Redistricting: Critics decry "segregation"

Diversity may have to take a back seat to capacity.

That's one way Albemarle County school officials defend the new redistricting plan which some are calling "segregation."

As the redistricting discussion got under way in the County Office Building Monday, October 10, assistant superintendent Pam Moran offered the board some advice: "The decision this board makes sends a message to the community."

Minutes later, the board voted to approve a plan one redistricting committee member describes as "riddled with hypocrisy."

The new plan throws out the recommendations a 16-member committee spent a year drafting. Instead, to the surprise and disappointment of committee member Michael Coppola, board members voted 6-1 to revert to a plan submitted by Superintendent Kevin Castner on July 14 that removes Northfields and Crozet from the redistricting.

The plan– which will re-route 479 mostly middle school students next fall– passed after numerous revisions by the committee and dissent among the neighborhoods affected. Opponents describe it as overly influenced by parents in well-heeled neighborhoods "such as Dunlora, Farmington, Ednam, and Bellair," who, they say, fought their way out of redistricting last spring. The earlier proposal would have channeled those neighborhoods from Murray, Henley, and Western Albemarle High School to the "New Southern" Elementary, Burley, and Monticello High.

As enrollment trends wax and wane, officials routinely plot redistribution of students among the county's 25 schools, and there has probably never been a plan parents and children have all agreed upon. But this year the debate has taken a divisive turn. Many parents, principals, and teachers, as well as the president of the local NAACP, M. Rick Turner, charge that the district is setting up a segregated system.

The plan also collides with the 2002 No Child Left Behind Act, a law drafted to close the educational achievement gap between white and minority students– differences shown to correlate strongly with income levels. Critics claim the new plan will widen the gap.

Coppola says Jack Jouett will soon have the highest free and reduced lunch rate in the county. He had previously favored sending his kids to Jouett, he says, but is now considering sending them to a private school. [The previous sentence has been edited for this online edition to correct an error in the printed original.–editor]

Opponents claim that the only ones who will benefit from the new plan are affluent neighborhoods to the west that lobbied the board throughout the decision-making process.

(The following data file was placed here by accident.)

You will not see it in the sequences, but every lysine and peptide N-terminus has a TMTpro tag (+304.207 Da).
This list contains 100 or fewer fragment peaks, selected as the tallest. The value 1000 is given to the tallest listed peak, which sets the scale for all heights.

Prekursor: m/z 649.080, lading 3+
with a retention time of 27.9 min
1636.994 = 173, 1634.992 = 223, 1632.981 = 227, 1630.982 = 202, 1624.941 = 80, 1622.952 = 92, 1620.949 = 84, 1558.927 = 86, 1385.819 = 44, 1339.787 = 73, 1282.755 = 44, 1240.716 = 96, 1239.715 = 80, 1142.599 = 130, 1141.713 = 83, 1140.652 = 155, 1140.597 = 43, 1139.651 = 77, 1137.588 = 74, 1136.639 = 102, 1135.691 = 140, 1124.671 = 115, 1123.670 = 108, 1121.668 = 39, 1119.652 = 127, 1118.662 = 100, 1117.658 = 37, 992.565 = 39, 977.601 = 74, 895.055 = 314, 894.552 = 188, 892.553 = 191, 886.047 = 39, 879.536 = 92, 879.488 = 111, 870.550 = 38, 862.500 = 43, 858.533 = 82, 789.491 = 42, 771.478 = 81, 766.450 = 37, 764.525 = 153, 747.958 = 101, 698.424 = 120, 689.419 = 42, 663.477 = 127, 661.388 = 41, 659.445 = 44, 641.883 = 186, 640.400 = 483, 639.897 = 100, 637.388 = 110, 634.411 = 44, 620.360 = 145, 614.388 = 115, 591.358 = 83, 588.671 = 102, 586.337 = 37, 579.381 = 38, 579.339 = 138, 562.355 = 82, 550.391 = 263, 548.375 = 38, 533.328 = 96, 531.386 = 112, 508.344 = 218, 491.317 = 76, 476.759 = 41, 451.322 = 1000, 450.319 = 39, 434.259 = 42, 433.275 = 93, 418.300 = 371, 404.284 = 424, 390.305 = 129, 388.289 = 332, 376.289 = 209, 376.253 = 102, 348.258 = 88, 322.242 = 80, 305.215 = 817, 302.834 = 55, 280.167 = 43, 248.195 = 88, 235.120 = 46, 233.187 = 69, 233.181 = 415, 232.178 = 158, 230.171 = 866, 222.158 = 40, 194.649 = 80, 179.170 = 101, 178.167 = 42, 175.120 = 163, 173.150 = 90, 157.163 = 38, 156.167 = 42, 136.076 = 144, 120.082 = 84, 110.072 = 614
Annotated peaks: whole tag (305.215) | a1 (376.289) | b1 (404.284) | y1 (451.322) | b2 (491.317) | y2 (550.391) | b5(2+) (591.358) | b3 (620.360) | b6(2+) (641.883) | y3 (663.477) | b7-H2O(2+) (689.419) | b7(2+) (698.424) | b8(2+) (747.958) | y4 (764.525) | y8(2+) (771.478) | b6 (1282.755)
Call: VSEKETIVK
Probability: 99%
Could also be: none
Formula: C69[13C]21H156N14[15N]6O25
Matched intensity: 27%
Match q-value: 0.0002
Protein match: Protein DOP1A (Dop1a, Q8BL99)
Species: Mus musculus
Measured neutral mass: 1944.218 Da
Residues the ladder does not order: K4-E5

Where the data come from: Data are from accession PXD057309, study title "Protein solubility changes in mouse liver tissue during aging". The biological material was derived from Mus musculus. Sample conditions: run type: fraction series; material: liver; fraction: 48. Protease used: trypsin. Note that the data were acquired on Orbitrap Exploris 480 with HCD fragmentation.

"Castner's plan panders to a handful of wealthy neighborhoods and parents who want their kids in western schools," says Coppola. The board "probably alienated a lot more people than the handful of parents they sought to please with this plan."

School Board member Brian Wheeler, who cast the lne dissenting vote, called aspects of Castner's plan "fatally flawed" and called for a revision that "would recognize Crozet's growth." Such a plan would redirect students to Jouett, not Henley.

"We learned nobody wants to leave their current school," Wheeler said. "Others came into the redistricting process thinking we could solve challenges of diversity. They learned that is rarely possible in a county like Albemarle."

Members of the school board stressed that Castner, who wasn't present at the meeting, wanted to eliminate "split-feeder" patterns that divide some elementary and middle school students as they move through the system.

But Burley still has a split, while Coppola says the plan has created a split for Cale.

Castner was also said to be interested in capacity and proximity.

Yet opponents say if capacity and proximity were the main factors, children from Beaumont Farm and Ivy Farm would find their way not to Henley or Sutherland, but to Jouett– or Burley, which Principal Bernard Hairston says he strongly supports.

Beaumont Farm and Ivy Farm lie only four miles from Jouett, yet students from those neighborhoods are slated for Henley, a middle school 14 miles away.

Hairston says he'd like to see the school board table the plan and "spot redistrict" where necessary. Walton and Sutherland are overcrowded, "so transfer the appropriate number to Jouett and Burley, which are under building capacity," he says.

Critics say taxpayers will not only be supporting segregation, but an unnecessary boost in bus mileage.

Parents have calculated that Farmington will add 50 miles per week to its itinerary, Bellair will log an extra 65 miles, Beaumont Farm, 90; Ingleside, 90; and Ivy Farms will top it off at 95 more gas-guzzling miles. That's 1,560 miles per month. Break it down by the tank, with school buses getting less than eight miles per gallon and gas prices hovering near $3/gallon, and the new plan's travel expenses come out to roughly $585 added to the monthly budget– or $7,020 per year.

Wheeler says a more equitable and economical redistricting plan was possible, one that would strengthen schools and create greater balance within the district in terms of income and race. It would include sending middle-school students now assigned to Henley and Sutherland to Burley and Jouett.

"This is one opportunity we shouldn't have passed up," said Wheeler.